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The good news is that the battle over the budget in Washington has opened the door to serious consideration for reforming the formula used to pay physicians under Medicare. The bad news? Proposals being considered to pay the tab could bring considerable pain.
President Obama's proposed American Jobs Act, which Republicans pronounced dead on arrival when it was introduced in September, contains $293 billion in funding over 10 years to finance fixing the Medicare sustainable growth rate (SGR) formula, which results in annual requirements for reimbursement reductions that are almost routinely overruled by Congress.
To help pay for that, the president would give still more power to the Independent Payment Advisory Board (IPAB), created by the new healthcare reform law to recommend Medicare spending reductions that are expected to include payment cuts. The physician community, including the American Academy of Dermatology Association (AADA), continues to seek repeal of the IPAB provision in the law.
While the Obama jobs bill faces strong opposition in Congress, particularly in the Republican-controlled House of Representatives, the fact remains that if the SGR is to be reformed, the cost is expected to reach or exceed $300 billion over 10 years - and some way to cover that expense will need to be found.
The Medicare Payment Advisory Commission (MedPAC) came out with a recommendation to provide for that, and AADA as well as many other physician organizations immediately announced their opposition.
Under MedPAC's plan, Medicare reimbursements to specialists would be slashed by 5.9 percent per year for three years, followed by a rate freeze for seven years. The reimbursement rate for primary care physicians would be frozen for the entire 10-year period.
Of course, unless some action is taken, Medicare physicians are due to suffer a 30 percent cut, effective Jan. 1 - a doomsday scenario that is helping to move SGR discussions along. Over the years, SGR-required cuts have been killed by Congress and replaced with modest payment increases, for the most part. But with that 30 percent cut looming (it gets bigger every year), lawmakers now figure they can't delay in fixing the situation any longer.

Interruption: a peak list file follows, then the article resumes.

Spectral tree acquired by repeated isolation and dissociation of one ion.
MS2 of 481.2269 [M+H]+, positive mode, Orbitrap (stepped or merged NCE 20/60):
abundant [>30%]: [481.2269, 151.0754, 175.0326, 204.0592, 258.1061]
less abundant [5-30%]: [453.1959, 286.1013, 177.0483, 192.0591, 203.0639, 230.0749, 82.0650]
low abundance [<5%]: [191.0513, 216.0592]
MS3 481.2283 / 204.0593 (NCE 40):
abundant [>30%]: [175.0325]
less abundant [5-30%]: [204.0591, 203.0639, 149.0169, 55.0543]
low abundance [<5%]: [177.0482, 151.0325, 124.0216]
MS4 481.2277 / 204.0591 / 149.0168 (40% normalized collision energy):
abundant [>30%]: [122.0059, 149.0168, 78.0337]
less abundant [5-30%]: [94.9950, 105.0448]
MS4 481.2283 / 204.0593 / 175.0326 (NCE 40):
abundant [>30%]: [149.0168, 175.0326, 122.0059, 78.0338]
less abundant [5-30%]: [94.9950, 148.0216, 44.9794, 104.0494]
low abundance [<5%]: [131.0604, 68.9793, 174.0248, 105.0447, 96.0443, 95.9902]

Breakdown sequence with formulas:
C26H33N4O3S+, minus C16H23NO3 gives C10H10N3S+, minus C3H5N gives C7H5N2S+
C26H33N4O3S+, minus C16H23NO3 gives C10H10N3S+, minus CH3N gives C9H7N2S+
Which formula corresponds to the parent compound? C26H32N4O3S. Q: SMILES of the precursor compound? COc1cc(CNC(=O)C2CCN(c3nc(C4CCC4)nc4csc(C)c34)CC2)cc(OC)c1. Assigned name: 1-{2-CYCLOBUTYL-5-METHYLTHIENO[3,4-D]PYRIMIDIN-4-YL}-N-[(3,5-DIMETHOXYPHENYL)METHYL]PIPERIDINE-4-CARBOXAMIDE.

The American Medical Association (AMA) issued a statement in mid-September expressing its opposition to the MedPAC plan, saying that while the SGR must be repealed this year, the "drastic cuts" proposed would be disastrous for Medicare patients' access to care and would derail delivery innovations that are critical to lowering healthcare costs.
Peter W. Carmel, M.D., AMA president, pointed out that Medicare payment updates have not kept up with the cost of running a medical practice, leaving a 20 percent gap between reimbursement rates and practice expenses. He noted that many physicians could also face upcoming payment penalties related to electronic prescribing, health information technology and quality reporting programs - if they cannot meet new requirements.
"The proposal MedPAC is now considering poses a very real risk to compromise physicians' ability to retain staff, care for Medicare patients and make the investments needed to modernize their practices and participate in new models of care delivery like accountable care organizations," Dr. Carmel said.
He added that more than 40 percent of U.S. physicians are over age 55, and 21 percent are older than 65, and he cautioned that cuts contained in the MedPAC plan could trigger a wave of retirements, further threatening access to care for all patients - even as many previously uninsured Americans obtain health coverage under the new law.
"Repeal of the SGR should help move Medicare forward - not create severe instability and hinder needed improvements," Dr. Carmel stated.